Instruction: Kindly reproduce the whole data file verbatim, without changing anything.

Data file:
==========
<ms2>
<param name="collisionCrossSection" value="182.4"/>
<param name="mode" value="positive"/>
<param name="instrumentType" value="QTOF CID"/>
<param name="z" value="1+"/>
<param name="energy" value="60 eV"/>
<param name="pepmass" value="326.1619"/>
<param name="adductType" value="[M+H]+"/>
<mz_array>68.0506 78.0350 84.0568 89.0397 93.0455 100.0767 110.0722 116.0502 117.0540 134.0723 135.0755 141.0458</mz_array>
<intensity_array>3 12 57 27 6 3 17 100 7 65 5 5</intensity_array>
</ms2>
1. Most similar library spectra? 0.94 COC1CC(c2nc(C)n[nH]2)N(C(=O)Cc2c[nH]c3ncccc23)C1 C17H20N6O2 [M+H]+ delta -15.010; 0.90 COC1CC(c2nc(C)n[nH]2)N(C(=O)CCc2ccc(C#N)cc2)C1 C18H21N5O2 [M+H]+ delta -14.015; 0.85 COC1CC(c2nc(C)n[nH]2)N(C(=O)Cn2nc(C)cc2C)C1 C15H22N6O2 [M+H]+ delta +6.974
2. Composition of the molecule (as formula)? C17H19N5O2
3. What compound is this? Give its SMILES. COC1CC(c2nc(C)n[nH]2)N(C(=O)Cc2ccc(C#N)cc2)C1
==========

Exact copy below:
<ms2>
<param name="collisionCrossSection" value="182.4"/>
<param name="mode" value="positive"/>
<param name="instrumentType" value="QTOF CID"/>
<param name="z" value="1+"/>
<param name="energy" value="60 eV"/>
<param name="pepmass" value="326.1619"/>
<param name="adductType" value="[M+H]+"/>
<mz_array>68.0506 78.0350 84.0568 89.0397 93.0455 100.0767 110.0722 116.0502 117.0540 134.0723 135.0755 141.0458</mz_array>
<intensity_array>3 12 57 27 6 3 17 100 7 65 5 5</intensity_array>
</ms2>
1. Most similar library spectra? 0.94 COC1CC(c2nc(C)n[nH]2)N(C(=O)Cc2c[nH]c3ncccc23)C1 C17H20N6O2 [M+H]+ delta -15.010; 0.90 COC1CC(c2nc(C)n[nH]2)N(C(=O)CCc2ccc(C#N)cc2)C1 C18H21N5O2 [M+H]+ delta -14.015; 0.85 COC1CC(c2nc(C)n[nH]2)N(C(=O)Cn2nc(C)cc2C)C1 C15H22N6O2 [M+H]+ delta +6.974
2. Composition of the molecule (as formula)? C17H19N5O2
3. What compound is this? Give its SMILES. COC1CC(c2nc(C)n[nH]2)N(C(=O)Cc2ccc(C#N)cc2)C1